This is a bit of a bag of deleted posts and thoughts around the General Election,which got lost in the maelstrom of the polls being horribly wrong…
SO here’s the first bit of thoughts about the election which occur to me: namely, the SNP got elected cos they’re better at this than anyone else, the LibDems got anhiliated because they’re worse, and Ukip got smashed because our political system is designed for rotten boroughs.
First – Fair play to the SNP– they are better politicians than any other party.
I’m not by nature an automatic SNP voter, not believing as they do in Independence. Their policies weren’t very far away from Labour in all aspects (other than Trident). But the way they communicate their message is far, far better than every other party. They come from, and speak to, the general public, rather than a ruling elite (which has been the case for Labour, LibDems and Tories for decades). They are far more tenacious than the other parties, because they genuinely believe that they can make a difference. And both Sturgeon and Salmond are streets apart from every other politician in the country in terms of technique. Now it may sound insulting to complement them on their technique rather than their policies, but it really isn’t – as a man of words myself, I know the value of communication, and it’s hugely important that they fight for the right to be heard in every interview, panel and question time. They’re brilliant at it. Here’s a few of their techniques I’ve noticed:
a) Rebut the question. Salmond and Sturgeon are the only politicians who have the edge over where folk like Evan Davies, Andrew Neil etc. They know the questions likely to be asked and have an answer, often a different way of framing the question.
b) Talk over people. Interviewers are rude, and interrupt, as do other politicians on panels, so they are just better at interrupting, with short, repeated statements, which punch into whoever is speaking.
c) Ask questions. They’re great at this – when asked a tricky question on a panel, they deal with the question very quickly, but then turn to one of the other panellists and ask them the sort of question that Andrew Neil would have killed for.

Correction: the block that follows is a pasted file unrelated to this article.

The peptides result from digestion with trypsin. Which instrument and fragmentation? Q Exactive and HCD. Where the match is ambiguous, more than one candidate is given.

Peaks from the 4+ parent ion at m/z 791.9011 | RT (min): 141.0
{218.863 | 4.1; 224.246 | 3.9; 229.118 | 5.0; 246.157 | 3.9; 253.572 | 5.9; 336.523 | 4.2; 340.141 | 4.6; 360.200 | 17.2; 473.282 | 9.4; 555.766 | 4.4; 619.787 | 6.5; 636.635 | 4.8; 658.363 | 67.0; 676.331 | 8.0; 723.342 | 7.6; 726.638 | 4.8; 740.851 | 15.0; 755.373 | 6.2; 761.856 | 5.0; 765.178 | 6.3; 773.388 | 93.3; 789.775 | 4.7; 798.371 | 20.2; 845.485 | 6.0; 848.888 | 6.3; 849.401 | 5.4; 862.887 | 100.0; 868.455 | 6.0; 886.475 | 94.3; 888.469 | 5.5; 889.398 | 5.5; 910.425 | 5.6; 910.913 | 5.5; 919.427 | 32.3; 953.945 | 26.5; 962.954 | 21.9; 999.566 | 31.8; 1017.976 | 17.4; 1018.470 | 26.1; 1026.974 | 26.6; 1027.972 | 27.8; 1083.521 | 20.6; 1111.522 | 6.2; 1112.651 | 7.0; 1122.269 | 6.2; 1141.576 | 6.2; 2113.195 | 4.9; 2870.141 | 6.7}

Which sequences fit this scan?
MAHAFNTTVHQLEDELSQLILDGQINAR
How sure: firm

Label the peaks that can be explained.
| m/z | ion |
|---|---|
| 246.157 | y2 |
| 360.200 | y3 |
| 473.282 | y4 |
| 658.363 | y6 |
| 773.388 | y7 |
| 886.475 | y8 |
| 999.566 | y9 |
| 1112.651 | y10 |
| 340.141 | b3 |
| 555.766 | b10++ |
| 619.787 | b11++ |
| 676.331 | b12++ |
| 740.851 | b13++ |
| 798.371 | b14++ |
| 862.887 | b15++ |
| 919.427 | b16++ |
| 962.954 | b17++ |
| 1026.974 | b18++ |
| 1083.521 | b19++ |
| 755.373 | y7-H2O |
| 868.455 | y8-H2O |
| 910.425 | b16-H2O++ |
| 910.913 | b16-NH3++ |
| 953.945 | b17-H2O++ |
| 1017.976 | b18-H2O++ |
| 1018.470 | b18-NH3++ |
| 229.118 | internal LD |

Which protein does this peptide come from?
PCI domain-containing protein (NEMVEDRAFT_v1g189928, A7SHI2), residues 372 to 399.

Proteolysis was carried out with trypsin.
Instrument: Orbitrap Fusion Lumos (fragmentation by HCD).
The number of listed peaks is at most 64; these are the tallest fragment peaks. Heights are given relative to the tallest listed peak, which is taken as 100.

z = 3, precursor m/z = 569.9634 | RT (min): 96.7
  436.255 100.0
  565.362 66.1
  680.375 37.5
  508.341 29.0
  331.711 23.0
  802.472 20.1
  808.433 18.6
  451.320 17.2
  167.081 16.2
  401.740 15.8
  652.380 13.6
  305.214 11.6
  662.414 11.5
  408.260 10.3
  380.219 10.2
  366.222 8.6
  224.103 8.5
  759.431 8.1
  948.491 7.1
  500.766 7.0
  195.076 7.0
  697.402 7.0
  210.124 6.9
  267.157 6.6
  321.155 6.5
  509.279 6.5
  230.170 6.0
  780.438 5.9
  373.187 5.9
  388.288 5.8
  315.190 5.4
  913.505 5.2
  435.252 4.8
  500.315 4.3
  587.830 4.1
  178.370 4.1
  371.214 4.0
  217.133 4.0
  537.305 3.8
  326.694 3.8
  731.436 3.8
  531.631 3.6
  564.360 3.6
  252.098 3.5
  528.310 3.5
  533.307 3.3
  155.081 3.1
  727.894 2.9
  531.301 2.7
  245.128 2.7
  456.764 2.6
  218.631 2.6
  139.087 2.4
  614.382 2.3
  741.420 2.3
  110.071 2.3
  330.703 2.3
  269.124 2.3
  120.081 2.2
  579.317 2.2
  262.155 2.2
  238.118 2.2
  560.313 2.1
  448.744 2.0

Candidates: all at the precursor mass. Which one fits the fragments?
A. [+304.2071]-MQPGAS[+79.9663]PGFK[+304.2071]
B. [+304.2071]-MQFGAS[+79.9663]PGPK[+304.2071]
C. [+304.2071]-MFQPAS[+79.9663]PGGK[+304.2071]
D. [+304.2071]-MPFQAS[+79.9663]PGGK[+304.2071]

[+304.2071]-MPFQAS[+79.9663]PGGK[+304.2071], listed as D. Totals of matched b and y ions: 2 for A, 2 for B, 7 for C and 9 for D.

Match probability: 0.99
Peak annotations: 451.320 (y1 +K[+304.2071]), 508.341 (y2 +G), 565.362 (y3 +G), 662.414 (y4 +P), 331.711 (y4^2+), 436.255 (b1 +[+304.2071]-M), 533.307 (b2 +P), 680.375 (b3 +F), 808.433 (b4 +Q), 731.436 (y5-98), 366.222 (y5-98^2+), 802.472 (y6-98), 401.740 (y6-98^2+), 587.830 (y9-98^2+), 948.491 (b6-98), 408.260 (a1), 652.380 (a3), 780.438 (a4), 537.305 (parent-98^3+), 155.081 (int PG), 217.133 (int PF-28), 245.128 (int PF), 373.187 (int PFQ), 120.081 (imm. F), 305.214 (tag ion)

d) Have a few phrases which can be repeated in the pub the next day. It’s standard stuff, all politicians do it, but Salmond and Sturgeon are just better at it. “In bed with the Tories” was one from the Indyref, and boy did it strike home.
Secondly, First Past the Post has had it’s day
The FPtP system began when there was a very small electorate of property-owning men, who elected out of their number one person to represent them in parliament. Before the reform act of 1832, about a third of the constituencies were decided upon by fewer than a hundred voters, all being property owning men
It makes sense to have this system when there are few voters and no formal party system – interesting to note that the main parties in William Pitt’s time were known as the “Pittites” and the “Foxites”, i.e. rather than any formal party, and they were identified by their views, rather than party allegiance. When the Whigs and Tories did coalesce into more formal parties, their allegiances were more to do with religion (Protestant and Jacobian) than what we would think of as politics.
That was also a time when the only things that parliament enacted were to do with taxes and war – most other things were local, even including the system for electing your MP.
But these days it is a complete anachronism. Constituencies themselves are massive and bear little resemblance to any local governmental system. Generally constituencies change so that the people in power when the boundaries review takes place might get more seats by splitting the opposition vote.
I think the reason we had a two party system for so long was because the first past the post system creates it. History has shown that there is little room for more than two parties for any length of time. But now we live in a multi-party system, and one which won’t go away.